Bio: MELANIE GONZALEZ is an interdisciplinary photographer and video and film production artist. For the past ten years, Gonzalez has been creating and directing photographic narratives, shooting and editing conceptual visuals, live performances, cultural documentation, and interviews; as well as art directing for installations, music videos, events, and art exhibitions. Her work has been featured at El Museo Centro de Leon, Concourse House, Longwood Art Gallery, Wave Hill Sunroom Project Space, The American Museum of Natural History, Medianoche New Media Gallery and Digital Film Studio, The Andrew Freedman Home, The Clemente Gallery, and Temporary Storage Gallery. Gonzalez was also a 2015–2016 recipient of the Arts Fund grant from the Bronx Council on the Arts. Gonzalez is from the Bronx of Dominican and Puerto Rican descent. She acquired a Bachelor’s in Studio Art Photography and Italian language from The City College of New York in 2014.

Kasey-Lynn “Kasinator” Rodriguez
Featured in 23:2, 2019

Bio: KASEY-LYNN “KASINATOR” RODRIGUEZ is a photographer whose current focus is on a long-term personal documentary project about the Bronx, New York. Self-taught, she later attended and graduated from the School of Visual Arts with a BFA in Photography and Video in 2016. She is currently pursuing a Masters of Professional Studies in Fashion Marketing at LIM College in NYC. Her work has been featured in Elle UK, A.R.T.S.Y Magazine, Fader Magazine, and Bronxnet TV. Rodriguez is currently a freelance photographer for the Bronx Times newspaper. In 2017, she created a line of apparel using her photography that represented Bronx culture.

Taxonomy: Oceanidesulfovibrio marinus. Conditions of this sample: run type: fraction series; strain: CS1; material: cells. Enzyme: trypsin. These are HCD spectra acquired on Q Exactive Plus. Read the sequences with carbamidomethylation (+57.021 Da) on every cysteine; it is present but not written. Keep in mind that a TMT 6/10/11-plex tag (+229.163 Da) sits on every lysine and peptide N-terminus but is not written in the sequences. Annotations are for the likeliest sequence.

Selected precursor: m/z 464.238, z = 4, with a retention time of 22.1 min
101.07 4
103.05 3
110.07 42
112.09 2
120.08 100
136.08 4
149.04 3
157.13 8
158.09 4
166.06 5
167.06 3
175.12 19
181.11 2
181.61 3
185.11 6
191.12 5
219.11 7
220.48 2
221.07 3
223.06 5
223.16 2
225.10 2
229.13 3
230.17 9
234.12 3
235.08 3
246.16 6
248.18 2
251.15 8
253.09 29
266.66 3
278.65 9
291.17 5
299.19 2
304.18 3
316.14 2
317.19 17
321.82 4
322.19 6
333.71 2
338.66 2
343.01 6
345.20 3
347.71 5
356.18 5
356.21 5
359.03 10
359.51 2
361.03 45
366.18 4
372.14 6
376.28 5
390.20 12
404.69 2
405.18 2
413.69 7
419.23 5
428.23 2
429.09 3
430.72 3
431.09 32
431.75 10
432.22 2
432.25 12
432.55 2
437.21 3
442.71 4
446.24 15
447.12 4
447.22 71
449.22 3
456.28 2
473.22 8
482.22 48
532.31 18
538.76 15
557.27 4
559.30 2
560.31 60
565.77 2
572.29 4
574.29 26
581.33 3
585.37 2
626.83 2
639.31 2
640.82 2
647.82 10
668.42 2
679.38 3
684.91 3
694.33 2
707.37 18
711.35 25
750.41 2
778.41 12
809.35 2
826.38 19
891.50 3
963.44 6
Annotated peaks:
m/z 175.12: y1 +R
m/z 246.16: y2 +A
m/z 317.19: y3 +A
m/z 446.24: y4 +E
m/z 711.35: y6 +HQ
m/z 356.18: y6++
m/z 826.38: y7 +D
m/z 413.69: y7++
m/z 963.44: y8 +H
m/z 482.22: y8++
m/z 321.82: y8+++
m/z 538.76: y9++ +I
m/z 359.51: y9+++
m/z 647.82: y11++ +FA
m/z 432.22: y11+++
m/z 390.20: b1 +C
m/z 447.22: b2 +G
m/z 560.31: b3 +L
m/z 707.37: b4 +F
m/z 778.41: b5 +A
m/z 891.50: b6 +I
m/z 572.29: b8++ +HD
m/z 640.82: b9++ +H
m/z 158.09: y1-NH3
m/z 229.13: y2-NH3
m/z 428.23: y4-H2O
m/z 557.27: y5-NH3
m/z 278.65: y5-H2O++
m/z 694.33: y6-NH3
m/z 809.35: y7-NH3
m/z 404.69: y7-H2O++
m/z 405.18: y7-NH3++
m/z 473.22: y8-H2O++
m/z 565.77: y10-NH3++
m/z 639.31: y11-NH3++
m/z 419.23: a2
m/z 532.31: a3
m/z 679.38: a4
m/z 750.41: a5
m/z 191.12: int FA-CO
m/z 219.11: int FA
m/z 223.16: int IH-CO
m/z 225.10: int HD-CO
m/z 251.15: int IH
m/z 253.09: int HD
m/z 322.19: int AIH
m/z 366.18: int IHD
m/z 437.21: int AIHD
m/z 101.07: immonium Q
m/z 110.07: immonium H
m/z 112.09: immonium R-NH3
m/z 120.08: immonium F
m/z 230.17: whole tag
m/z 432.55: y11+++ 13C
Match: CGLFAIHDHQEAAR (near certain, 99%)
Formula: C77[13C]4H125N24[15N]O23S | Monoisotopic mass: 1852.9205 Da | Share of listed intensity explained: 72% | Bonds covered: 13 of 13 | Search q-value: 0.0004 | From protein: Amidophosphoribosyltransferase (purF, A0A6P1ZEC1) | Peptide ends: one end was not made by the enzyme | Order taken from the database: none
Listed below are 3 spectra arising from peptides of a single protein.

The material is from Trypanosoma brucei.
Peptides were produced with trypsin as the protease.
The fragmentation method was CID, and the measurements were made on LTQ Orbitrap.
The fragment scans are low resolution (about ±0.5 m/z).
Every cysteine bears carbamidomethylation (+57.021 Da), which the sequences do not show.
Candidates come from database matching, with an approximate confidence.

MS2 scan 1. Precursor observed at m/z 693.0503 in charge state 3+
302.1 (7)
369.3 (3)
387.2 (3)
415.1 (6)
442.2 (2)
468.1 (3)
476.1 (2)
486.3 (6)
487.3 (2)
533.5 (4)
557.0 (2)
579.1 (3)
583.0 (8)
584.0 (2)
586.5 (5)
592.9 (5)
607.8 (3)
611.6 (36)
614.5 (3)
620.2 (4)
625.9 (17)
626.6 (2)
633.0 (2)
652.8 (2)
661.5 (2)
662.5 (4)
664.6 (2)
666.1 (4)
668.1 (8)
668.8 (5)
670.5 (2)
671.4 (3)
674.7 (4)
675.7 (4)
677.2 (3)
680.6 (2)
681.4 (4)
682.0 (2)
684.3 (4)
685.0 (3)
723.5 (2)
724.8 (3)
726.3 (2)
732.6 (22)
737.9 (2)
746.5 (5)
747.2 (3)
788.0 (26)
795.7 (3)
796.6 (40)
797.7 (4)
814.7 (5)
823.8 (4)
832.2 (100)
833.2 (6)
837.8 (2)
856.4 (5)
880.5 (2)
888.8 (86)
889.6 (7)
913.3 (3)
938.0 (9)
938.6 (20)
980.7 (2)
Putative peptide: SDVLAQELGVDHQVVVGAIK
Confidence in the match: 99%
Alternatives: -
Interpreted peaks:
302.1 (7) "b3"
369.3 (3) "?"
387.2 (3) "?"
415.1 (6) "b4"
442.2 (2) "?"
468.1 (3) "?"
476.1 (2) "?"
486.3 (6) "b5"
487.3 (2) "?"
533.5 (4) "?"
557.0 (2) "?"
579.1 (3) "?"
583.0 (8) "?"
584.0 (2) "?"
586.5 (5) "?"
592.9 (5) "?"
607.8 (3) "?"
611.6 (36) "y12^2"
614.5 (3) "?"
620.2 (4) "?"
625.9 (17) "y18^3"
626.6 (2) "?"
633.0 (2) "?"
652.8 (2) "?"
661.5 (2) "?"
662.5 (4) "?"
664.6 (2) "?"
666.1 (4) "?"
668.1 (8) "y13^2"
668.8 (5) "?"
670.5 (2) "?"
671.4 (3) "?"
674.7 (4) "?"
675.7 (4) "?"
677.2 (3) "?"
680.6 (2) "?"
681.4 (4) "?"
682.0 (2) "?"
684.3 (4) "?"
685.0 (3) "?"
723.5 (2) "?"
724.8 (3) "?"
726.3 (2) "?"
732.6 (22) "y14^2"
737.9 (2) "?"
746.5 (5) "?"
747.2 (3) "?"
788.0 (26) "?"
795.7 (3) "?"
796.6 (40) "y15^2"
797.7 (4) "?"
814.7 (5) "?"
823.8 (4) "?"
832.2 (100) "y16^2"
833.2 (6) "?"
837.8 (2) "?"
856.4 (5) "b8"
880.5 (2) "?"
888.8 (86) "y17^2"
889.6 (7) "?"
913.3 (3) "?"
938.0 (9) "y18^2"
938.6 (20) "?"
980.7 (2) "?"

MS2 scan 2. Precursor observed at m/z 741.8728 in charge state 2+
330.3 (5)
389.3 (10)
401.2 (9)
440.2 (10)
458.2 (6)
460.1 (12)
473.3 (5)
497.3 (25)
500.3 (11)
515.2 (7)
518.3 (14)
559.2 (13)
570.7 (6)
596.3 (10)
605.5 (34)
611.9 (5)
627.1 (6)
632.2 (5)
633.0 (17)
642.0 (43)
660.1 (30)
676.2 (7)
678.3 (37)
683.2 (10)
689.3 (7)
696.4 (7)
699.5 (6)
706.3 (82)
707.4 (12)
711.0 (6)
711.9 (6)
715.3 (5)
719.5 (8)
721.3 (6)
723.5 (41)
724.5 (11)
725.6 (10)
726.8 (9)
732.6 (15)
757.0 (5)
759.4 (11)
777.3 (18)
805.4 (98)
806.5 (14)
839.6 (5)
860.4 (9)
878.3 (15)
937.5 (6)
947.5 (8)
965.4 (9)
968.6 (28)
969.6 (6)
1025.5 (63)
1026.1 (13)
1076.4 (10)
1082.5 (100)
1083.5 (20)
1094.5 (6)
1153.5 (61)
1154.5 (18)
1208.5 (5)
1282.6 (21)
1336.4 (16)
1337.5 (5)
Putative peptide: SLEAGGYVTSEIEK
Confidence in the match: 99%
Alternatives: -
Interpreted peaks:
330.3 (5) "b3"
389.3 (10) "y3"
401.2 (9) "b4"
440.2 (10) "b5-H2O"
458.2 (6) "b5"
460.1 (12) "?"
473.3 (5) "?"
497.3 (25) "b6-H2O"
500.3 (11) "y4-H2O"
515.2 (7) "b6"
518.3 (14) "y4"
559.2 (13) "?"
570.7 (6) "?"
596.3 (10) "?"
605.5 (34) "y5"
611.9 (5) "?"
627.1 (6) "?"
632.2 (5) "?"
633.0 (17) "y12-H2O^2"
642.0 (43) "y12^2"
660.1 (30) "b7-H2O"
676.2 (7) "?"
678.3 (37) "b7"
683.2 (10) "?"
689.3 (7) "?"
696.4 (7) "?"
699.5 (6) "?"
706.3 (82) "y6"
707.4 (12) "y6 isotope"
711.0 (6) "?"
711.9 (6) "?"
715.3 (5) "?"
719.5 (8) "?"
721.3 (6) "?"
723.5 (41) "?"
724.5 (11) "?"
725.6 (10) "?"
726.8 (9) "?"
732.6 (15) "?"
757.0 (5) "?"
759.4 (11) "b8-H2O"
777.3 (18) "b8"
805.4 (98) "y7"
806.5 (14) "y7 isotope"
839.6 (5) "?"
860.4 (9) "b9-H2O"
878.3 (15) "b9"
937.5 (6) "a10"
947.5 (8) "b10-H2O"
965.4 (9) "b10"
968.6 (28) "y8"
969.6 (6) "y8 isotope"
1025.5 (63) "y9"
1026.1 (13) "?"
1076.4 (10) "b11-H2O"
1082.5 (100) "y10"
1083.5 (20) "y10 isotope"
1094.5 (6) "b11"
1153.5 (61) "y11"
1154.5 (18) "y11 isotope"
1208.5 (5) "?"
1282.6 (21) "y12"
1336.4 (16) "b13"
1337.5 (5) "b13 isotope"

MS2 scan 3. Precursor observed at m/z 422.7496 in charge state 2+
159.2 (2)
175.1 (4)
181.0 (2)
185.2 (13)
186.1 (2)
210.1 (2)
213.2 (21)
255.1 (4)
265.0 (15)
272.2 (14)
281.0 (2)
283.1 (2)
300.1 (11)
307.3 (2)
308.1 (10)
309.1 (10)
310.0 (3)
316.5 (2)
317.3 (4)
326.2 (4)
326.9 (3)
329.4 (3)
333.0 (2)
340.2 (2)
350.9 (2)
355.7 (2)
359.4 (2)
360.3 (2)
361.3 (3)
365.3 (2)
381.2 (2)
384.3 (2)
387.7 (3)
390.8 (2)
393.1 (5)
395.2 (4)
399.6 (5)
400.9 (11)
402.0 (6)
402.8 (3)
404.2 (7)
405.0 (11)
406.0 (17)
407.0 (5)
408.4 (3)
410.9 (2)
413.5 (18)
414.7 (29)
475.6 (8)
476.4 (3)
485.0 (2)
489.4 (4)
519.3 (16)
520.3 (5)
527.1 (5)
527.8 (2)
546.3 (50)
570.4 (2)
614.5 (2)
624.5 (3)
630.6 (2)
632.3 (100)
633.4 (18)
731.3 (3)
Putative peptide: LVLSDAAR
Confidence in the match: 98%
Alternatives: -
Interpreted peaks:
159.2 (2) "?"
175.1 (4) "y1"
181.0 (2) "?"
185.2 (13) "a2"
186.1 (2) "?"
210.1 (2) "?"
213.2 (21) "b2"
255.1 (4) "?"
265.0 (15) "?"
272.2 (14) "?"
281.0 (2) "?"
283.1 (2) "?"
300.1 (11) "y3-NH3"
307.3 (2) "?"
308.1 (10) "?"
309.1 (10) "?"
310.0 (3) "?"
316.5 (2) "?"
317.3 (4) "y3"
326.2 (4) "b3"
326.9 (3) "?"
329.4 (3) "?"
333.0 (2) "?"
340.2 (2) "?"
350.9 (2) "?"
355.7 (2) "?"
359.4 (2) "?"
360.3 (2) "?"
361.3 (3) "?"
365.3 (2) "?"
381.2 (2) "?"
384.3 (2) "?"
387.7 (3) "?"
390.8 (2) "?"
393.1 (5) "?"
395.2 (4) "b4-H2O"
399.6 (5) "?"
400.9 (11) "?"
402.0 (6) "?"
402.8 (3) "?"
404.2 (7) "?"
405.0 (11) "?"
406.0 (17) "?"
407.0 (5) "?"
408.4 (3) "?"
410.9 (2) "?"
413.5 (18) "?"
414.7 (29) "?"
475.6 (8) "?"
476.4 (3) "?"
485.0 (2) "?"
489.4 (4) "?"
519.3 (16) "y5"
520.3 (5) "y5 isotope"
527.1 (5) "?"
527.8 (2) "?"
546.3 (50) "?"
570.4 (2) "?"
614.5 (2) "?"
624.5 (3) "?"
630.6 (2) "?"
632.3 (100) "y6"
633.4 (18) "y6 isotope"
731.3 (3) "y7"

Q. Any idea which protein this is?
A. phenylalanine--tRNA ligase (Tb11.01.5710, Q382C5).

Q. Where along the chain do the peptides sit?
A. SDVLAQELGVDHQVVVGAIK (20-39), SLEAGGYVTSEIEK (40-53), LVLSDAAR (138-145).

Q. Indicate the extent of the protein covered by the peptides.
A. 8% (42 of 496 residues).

Website: https://www.kasinatorvisuals.com/
Instagram: https://www.instagram.com/kasinatorvisuals/

April Pabón
Featured in 23:2, 2019

Bio: APRIL PABÓN was born in New York City, NY in 1985. She received her BFA in Photography from the School Of Visual Arts in New York, concentrating on portraiture and fashion. Her portrait work has been exhibited in several local galleries in the New York City area (Brooklyn, East Harlem, Lower East Side and Chelsea). She was a recipient of the Center of Arts Education Internship program, School of Visual Arts Mentor program mentee, and received an Association of Hispanic Arts Inc. (AHA) artist grant. Her meticulous eye has pulled her into the video/film production world, taking on roles such as first assistant camera, art director, and director. April resides and works in New York City.
Instagram: https://www.instagram.com/photoqueen185/?hl=en
Website: https://www.aprilpabon.com/

Clarissa B. Aponte (In collaboration with Roberta Dorsett)
Featured in 24:1, 2020